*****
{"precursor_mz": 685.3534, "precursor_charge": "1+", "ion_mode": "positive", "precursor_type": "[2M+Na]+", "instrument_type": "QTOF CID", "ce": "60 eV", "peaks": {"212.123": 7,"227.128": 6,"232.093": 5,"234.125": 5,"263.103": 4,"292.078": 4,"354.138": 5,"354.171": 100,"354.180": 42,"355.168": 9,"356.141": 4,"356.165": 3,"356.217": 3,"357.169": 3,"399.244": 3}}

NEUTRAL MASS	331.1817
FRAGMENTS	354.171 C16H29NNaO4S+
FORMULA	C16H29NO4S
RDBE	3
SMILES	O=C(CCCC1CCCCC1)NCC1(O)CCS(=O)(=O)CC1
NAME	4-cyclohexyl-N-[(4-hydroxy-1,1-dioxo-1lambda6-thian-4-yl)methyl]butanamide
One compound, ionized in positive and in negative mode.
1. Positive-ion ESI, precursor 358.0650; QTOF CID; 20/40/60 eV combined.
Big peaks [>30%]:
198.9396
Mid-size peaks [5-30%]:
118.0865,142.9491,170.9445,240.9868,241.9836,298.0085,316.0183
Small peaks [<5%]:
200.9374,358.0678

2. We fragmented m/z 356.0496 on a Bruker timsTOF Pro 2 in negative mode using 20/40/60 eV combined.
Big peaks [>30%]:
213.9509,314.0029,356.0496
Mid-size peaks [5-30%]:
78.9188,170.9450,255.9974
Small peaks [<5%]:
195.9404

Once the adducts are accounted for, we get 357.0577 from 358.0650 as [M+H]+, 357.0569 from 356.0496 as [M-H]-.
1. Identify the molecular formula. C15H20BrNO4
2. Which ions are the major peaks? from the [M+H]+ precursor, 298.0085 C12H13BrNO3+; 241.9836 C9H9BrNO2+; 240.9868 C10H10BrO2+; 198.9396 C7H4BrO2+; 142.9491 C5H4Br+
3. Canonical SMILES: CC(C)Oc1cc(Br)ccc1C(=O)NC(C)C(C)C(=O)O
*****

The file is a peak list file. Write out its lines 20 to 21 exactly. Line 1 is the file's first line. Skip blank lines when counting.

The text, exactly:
78.9188,170.9450,255.9974
Small peaks [<5%]: